In a perfect world homeowners and builders would understand each other completely and they would enjoy smooth sailing throughout the building or remodeling project. Unfortunately, that’s not the world we live in, and sometimes misunderstandings occur. However, arguments do not have to arise from these misunderstandings. When undergoing any custom home building or remodeling project, there are a few common mix-ups that tend to come up. As a Seattle custom home builder we want to help you identify them-and talk about how to keep them from becoming arguments.
1. The homeowner thinks: You never finished my punch-out, walk-through list.
At closing, the builder and homeowner make a walk-through list of the project, in its entirety, to discuss if anything still needs more work. It’s important to have this in writing and signed by both parties. Be careful not to frustrate your builder, or yourself, by continually adding “one more thing”. Adding things to the list will make it seem like the builder never finishes, which isn’t good for you or your builder. So agree on an initial list. If you come up with more things to consider, create a new, separate list.
2. The homeowner thinks: Why does adding two more windows to the home cost me more? I’m already paying a lot of money for this house.
While it’s a fact that you are probably paying a lot to get your home, your builder figured his price off the clear specifications made at the beginning of the home building process. If you add to the specifications, you impact his expenses and his profits. If there are adjustments that are needed or you want, there is nothing wrong with that. These changes just need to be clearly communicated and put into writing-to protect both of you.
3. The homeowner thinks: I’m paying for a quality home and it’s not perfect. I want it done right.
You’re right to expect quality. But it’s not difficult for expectations to turn into things that are impossible to fulfill. Builders are people (and therefore imperfect) and they use imperfect materials. Before signing a contract, the homeowner and the builder should clearly outline their expectations. Although it will take a bit of time, its’ worth it. And if you aren’t sure, your builder can help you determine what is realistic and what isn’t in your home building project. By capturing this on paper you’ll avoid arguments due to expectations. pin pile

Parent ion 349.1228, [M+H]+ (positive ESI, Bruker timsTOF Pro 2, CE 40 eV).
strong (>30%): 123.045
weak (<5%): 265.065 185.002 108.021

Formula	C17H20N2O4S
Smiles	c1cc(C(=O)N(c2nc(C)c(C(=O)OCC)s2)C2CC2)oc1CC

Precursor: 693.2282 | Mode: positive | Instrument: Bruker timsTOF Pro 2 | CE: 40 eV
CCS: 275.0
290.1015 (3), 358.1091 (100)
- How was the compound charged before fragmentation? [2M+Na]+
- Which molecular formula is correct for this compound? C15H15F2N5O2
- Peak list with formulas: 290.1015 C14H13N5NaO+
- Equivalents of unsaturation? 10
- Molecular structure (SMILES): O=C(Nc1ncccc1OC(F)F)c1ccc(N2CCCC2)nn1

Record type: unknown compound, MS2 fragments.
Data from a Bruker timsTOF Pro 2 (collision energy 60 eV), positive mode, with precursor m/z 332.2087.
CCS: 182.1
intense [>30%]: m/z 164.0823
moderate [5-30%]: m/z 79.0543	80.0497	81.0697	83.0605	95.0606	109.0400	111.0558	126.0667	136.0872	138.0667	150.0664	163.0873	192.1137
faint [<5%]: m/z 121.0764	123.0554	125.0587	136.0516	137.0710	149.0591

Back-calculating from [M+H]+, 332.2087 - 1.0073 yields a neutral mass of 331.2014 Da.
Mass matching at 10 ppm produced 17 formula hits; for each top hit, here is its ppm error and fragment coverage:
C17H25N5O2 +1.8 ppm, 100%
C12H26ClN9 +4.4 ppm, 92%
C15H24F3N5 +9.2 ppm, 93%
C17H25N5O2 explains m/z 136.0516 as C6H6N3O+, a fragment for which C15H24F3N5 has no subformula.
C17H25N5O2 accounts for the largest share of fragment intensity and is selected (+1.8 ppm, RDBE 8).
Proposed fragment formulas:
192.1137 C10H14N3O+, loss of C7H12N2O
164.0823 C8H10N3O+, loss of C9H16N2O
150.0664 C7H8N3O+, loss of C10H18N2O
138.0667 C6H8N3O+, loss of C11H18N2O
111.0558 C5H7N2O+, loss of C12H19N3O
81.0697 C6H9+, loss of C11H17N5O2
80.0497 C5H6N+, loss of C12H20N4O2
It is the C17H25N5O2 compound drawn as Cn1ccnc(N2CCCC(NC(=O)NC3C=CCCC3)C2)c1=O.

4. The builder thinks: The homeowner is asking for changes, but I don’t think he has sufficient funds to pay for them. The homeowner thinks: The builder didn’t communicate changes and charges clearly and in a timely manner.
Agree in writing about any changes that occur after the contract is signed. It is also a good idea for the homeowner to pay for changes when they happen and not wait until the end of the job. By doing so, there will be no financial surprises and it will keep both parties on good terms.
5. The homeowner thinks: My custom home builder isn’t taking my concerns seriously. They’re falling on deaf ears.
It would be smart to have regularly, maybe weekly, scheduled meetings with your builder. This will allow you both to update the schedule, talk about any changes, voice your concerns, and discuss items the builder may need to order to finish your home. Regular meetings allow you to address concerns without feeling like you’re nagging the builder. Your builder will appreciate it because he won’t feel like he’s constantly having to stop construction.
6. The homeowner thinks: I talked to the subcontractor and he said he’d handle a particular issue without dragging the builder into it. It streamlines the process.
Everything must go through the builder on Construction Manager because they have the “big picture”. If you try to go around him in attempt to save time, you are actually more likely to cause confusion and delays.